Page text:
About three months after announcing the breakup of his duo, Walker McGuire, Johnny McGuire was on deck to play one of the biggest gigs of his career. The singer was sitting backstage at Nissan Stadium during CMA Fest 2019, preparing to take the stage alongside Billy Ray Cyrus -- as a solo artist.

"It really felt pretty serendipitous," McGuire tells The Boot and other outlets when asked about the career ups and downs that led up to his stadium gig.

"You know, we met Billy when I was still in Walker McGuire. Then we broke up, and Billy still wanted to sing the song," he continues, speaking of "Chevys and Fords," his newly released collaboration with Cyrus. McGuire co-wrote the song with his former musical partner, Jordan Walker, as well as Rodney Clawson and Ben Hayslip.

Both McGuire and Cyrus' careers changed dramatically between when they confirmed their Nissan Stadium performance for CMA Fest 2019 and when they actually stepped onstage. McGuire was working through the breakup of his duo, while Cyrus was enjoying a place back in the spotlight thanks to his collaboration with Lil Nas X on a remix of the emerging rapper's now-megahit "Old Town Road." Both men are different artists than they were when they signed up to perform together -- and, McGuire says, that's a good thing.

"Going from my band breaking up to playing Nissan Stadium for the first time tonight -- I still feel kinda like I'm dreaming," he admits. "But, yeah, it's just been a total blessing for my life."

Of course, adjusting to life without his musical partner of five years, Walker, took time and practice. "Definitely, as far as your comfort zone, you have to re-learn a little bit," McGuire admits. "Jordan and I would go off of each other a lot, where we learned our, kind of, comedy routine from each other. I learned a lot from Jordan about entertaining, and how to do that stuff."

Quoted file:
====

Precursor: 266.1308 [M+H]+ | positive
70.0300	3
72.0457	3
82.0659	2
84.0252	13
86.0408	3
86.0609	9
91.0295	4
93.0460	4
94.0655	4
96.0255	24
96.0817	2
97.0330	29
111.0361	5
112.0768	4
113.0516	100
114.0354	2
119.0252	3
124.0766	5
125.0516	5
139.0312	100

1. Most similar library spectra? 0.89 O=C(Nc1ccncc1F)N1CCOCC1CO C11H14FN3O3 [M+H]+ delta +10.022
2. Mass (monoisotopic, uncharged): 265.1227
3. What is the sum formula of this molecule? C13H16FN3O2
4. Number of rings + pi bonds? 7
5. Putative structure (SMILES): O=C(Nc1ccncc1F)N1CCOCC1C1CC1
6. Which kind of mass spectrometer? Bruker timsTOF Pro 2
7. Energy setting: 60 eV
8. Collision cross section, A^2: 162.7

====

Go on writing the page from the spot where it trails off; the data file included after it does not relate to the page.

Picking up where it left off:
Fortunately, the breakup was amicable. "When we broke up, he had just gotten married, and he was ready to hang out with his wife for a consistent period of time," McGuire goes on to say. "But he's one of the best writers I've ever met in my life, and he'll be just fine doing that full-time, which is what he wants to do."

That being said, McGuire adds, he'll always be indebted to his former bandmate; after all, they came of age together in the music industry, and "were in the trenches together for five years, and we learned how to perform together and how to write songs the Nashville way," he says. Now, McGuire is glad to see Walker follow his dreams as a full-time songwriter -- and gearing up to follow a few of his own.

"I think we're both really gonna be a lot happier," he concludes.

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